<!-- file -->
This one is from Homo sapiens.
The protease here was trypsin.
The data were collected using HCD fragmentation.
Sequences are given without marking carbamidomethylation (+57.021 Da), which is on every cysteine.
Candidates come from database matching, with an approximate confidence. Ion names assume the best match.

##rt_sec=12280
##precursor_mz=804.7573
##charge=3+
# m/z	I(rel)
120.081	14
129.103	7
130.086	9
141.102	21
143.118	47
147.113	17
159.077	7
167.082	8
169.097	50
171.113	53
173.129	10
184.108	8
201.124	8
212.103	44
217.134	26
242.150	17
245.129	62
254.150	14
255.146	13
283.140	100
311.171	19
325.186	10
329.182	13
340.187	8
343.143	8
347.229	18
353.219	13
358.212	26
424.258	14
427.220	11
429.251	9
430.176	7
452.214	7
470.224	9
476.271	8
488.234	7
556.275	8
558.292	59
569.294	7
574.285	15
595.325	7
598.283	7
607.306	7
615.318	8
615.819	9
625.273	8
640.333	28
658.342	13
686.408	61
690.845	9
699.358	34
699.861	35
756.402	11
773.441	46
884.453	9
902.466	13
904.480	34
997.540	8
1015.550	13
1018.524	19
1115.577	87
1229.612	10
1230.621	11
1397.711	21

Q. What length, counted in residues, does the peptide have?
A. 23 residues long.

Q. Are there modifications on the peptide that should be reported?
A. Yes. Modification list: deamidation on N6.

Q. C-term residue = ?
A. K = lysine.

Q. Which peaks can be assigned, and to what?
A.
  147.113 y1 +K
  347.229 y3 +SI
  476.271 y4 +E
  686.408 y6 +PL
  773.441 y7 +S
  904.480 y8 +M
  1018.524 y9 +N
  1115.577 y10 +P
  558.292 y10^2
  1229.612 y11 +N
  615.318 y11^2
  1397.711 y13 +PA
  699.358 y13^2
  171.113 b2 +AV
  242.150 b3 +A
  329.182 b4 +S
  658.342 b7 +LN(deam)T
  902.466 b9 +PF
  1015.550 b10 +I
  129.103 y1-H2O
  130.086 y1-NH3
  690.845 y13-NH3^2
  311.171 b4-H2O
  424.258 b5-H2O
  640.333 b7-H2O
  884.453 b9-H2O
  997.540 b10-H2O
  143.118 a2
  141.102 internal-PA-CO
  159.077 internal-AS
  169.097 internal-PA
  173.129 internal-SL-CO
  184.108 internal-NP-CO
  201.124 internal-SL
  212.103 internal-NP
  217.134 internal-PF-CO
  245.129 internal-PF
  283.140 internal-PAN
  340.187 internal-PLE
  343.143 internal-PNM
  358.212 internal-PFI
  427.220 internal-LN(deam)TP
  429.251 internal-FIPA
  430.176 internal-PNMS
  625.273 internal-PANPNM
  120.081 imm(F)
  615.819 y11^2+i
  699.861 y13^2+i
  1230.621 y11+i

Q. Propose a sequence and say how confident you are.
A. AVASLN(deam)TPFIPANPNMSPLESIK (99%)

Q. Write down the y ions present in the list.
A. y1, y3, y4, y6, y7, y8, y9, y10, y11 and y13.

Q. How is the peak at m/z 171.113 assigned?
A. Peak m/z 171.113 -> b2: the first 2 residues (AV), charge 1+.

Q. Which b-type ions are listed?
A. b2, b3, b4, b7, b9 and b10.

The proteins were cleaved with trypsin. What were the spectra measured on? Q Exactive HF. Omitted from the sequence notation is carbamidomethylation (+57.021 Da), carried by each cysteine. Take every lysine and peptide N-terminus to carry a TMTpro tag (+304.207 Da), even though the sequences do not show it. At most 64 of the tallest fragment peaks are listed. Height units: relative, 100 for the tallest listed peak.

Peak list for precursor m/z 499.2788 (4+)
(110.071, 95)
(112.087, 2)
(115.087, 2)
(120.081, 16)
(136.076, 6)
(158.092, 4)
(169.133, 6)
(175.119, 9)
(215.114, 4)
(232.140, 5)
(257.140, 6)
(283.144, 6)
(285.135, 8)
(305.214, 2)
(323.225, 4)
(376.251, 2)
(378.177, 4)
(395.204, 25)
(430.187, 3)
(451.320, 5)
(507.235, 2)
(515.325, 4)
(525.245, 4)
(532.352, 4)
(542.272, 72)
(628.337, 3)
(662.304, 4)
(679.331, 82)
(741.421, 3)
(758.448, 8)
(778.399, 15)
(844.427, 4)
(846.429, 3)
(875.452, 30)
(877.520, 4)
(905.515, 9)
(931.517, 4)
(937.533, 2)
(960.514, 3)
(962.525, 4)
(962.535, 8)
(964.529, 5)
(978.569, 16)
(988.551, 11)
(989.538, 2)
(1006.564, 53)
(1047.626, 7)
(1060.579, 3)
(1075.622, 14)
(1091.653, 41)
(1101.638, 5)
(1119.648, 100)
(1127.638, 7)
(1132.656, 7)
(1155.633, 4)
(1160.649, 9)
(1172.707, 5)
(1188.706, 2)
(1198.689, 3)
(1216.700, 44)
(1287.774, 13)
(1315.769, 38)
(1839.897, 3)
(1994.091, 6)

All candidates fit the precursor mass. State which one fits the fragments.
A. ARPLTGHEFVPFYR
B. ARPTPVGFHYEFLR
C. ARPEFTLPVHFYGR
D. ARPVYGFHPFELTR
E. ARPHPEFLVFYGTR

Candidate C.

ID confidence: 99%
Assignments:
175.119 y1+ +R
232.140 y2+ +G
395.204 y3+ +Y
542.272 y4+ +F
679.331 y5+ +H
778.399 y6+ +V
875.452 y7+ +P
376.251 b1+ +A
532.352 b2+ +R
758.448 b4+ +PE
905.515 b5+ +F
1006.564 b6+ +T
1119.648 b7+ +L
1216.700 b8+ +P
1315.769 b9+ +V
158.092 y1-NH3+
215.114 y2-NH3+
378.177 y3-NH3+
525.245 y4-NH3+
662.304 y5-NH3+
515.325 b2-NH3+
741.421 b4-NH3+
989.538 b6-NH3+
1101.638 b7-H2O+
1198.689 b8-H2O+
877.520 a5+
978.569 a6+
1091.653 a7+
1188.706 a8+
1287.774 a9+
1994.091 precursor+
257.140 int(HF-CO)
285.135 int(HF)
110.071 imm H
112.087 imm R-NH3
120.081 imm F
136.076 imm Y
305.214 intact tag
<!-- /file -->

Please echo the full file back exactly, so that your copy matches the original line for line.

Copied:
This one is from Homo sapiens.
The protease here was trypsin.
The data were collected using HCD fragmentation.
Sequences are given without marking carbamidomethylation (+57.021 Da), which is on every cysteine.
Candidates come from database matching, with an approximate confidence. Ion names assume the best match.

##rt_sec=12280
##precursor_mz=804.7573
##charge=3+
# m/z	I(rel)
120.081	14
129.103	7
130.086	9
141.102	21
143.118	47
147.113	17
159.077	7
167.082	8
169.097	50
171.113	53
173.129	10
184.108	8
201.124	8
212.103	44
217.134	26
242.150	17
245.129	62
254.150	14
255.146	13
283.140	100
311.171	19
325.186	10
329.182	13
340.187	8
343.143	8
347.229	18
353.219	13
358.212	26
424.258	14
427.220	11
429.251	9
430.176	7
452.214	7
470.224	9
476.271	8
488.234	7
556.275	8
558.292	59
569.294	7
574.285	15
595.325	7
598.283	7
607.306	7
615.318	8
615.819	9
625.273	8
640.333	28
658.342	13
686.408	61
690.845	9
699.358	34
699.861	35
756.402	11
773.441	46
884.453	9
902.466	13
904.480	34
997.540	8
1015.550	13
1018.524	19
1115.577	87
1229.612	10
1230.621	11
1397.711	21

Q. What length, counted in residues, does the peptide have?
A. 23 residues long.

Q. Are there modifications on the peptide that should be reported?
A. Yes. Modification list: deamidation on N6.

Q. C-term residue = ?
A. K = lysine.

Q. Which peaks can be assigned, and to what?
A.
  147.113 y1 +K
  347.229 y3 +SI
  476.271 y4 +E
  686.408 y6 +PL
  773.441 y7 +S
  904.480 y8 +M
  1018.524 y9 +N
  1115.577 y10 +P
  558.292 y10^2
  1229.612 y11 +N
  615.318 y11^2
  1397.711 y13 +PA
  699.358 y13^2
  171.113 b2 +AV
  242.150 b3 +A
  329.182 b4 +S
  658.342 b7 +LN(deam)T
  902.466 b9 +PF
  1015.550 b10 +I
  129.103 y1-H2O
  130.086 y1-NH3
  690.845 y13-NH3^2
  311.171 b4-H2O
  424.258 b5-H2O
  640.333 b7-H2O
  884.453 b9-H2O
  997.540 b10-H2O
  143.118 a2
  141.102 internal-PA-CO
  159.077 internal-AS
  169.097 internal-PA
  173.129 internal-SL-CO
  184.108 internal-NP-CO
  201.124 internal-SL
  212.103 internal-NP
  217.134 internal-PF-CO
  245.129 internal-PF
  283.140 internal-PAN
  340.187 internal-PLE
  343.143 internal-PNM
  358.212 internal-PFI
  427.220 internal-LN(deam)TP
  429.251 internal-FIPA
  430.176 internal-PNMS
  625.273 internal-PANPNM
  120.081 imm(F)
  615.819 y11^2+i
  699.861 y13^2+i
  1230.621 y11+i

Q. Propose a sequence and say how confident you are.
A. AVASLN(deam)TPFIPANPNMSPLESIK (99%)

Q. Write down the y ions present in the list.
A. y1, y3, y4, y6, y7, y8, y9, y10, y11 and y13.

Q. How is the peak at m/z 171.113 assigned?
A. Peak m/z 171.113 -> b2: the first 2 residues (AV), charge 1+.

Q. Which b-type ions are listed?
A. b2, b3, b4, b7, b9 and b10.

The proteins were cleaved with trypsin. What were the spectra measured on? Q Exactive HF. Omitted from the sequence notation is carbamidomethylation (+57.021 Da), carried by each cysteine. Take every lysine and peptide N-terminus to carry a TMTpro tag (+304.207 Da), even though the sequences do not show it. At most 64 of the tallest fragment peaks are listed. Height units: relative, 100 for the tallest listed peak.

Peak list for precursor m/z 499.2788 (4+)
(110.071, 95)
(112.087, 2)
(115.087, 2)
(120.081, 16)
(136.076, 6)
(158.092, 4)
(169.133, 6)
(175.119, 9)
(215.114, 4)
(232.140, 5)
(257.140, 6)
(283.144, 6)
(285.135, 8)
(305.214, 2)
(323.225, 4)
(376.251, 2)
(378.177, 4)
(395.204, 25)
(430.187, 3)
(451.320, 5)
(507.235, 2)
(515.325, 4)
(525.245, 4)
(532.352, 4)
(542.272, 72)
(628.337, 3)
(662.304, 4)
(679.331, 82)
(741.421, 3)
(758.448, 8)
(778.399, 15)
(844.427, 4)
(846.429, 3)
(875.452, 30)
(877.520, 4)
(905.515, 9)
(931.517, 4)
(937.533, 2)
(960.514, 3)
(962.525, 4)
(962.535, 8)
(964.529, 5)
(978.569, 16)
(988.551, 11)
(989.538, 2)
(1006.564, 53)
(1047.626, 7)
(1060.579, 3)
(1075.622, 14)
(1091.653, 41)
(1101.638, 5)
(1119.648, 100)
(1127.638, 7)
(1132.656, 7)
(1155.633, 4)
(1160.649, 9)
(1172.707, 5)
(1188.706, 2)
(1198.689, 3)
(1216.700, 44)
(1287.774, 13)
(1315.769, 38)
(1839.897, 3)
(1994.091, 6)

All candidates fit the precursor mass. State which one fits the fragments.
A. ARPLTGHEFVPFYR
B. ARPTPVGFHYEFLR
C. ARPEFTLPVHFYGR
D. ARPVYGFHPFELTR
E. ARPHPEFLVFYGTR

Candidate C.

ID confidence: 99%
Assignments:
175.119 y1+ +R
232.140 y2+ +G
395.204 y3+ +Y
542.272 y4+ +F
679.331 y5+ +H
778.399 y6+ +V
875.452 y7+ +P
376.251 b1+ +A
532.352 b2+ +R
758.448 b4+ +PE
905.515 b5+ +F
1006.564 b6+ +T
1119.648 b7+ +L
1216.700 b8+ +P
1315.769 b9+ +V
158.092 y1-NH3+
215.114 y2-NH3+
378.177 y3-NH3+
525.245 y4-NH3+
662.304 y5-NH3+
515.325 b2-NH3+
741.421 b4-NH3+
989.538 b6-NH3+
1101.638 b7-H2O+
1198.689 b8-H2O+
877.520 a5+
978.569 a6+
1091.653 a7+
1188.706 a8+
1287.774 a9+
1994.091 precursor+
257.140 int(HF-CO)
285.135 int(HF)
110.071 imm H
112.087 imm R-NH3
120.081 imm F
136.076 imm Y
305.214 intact tag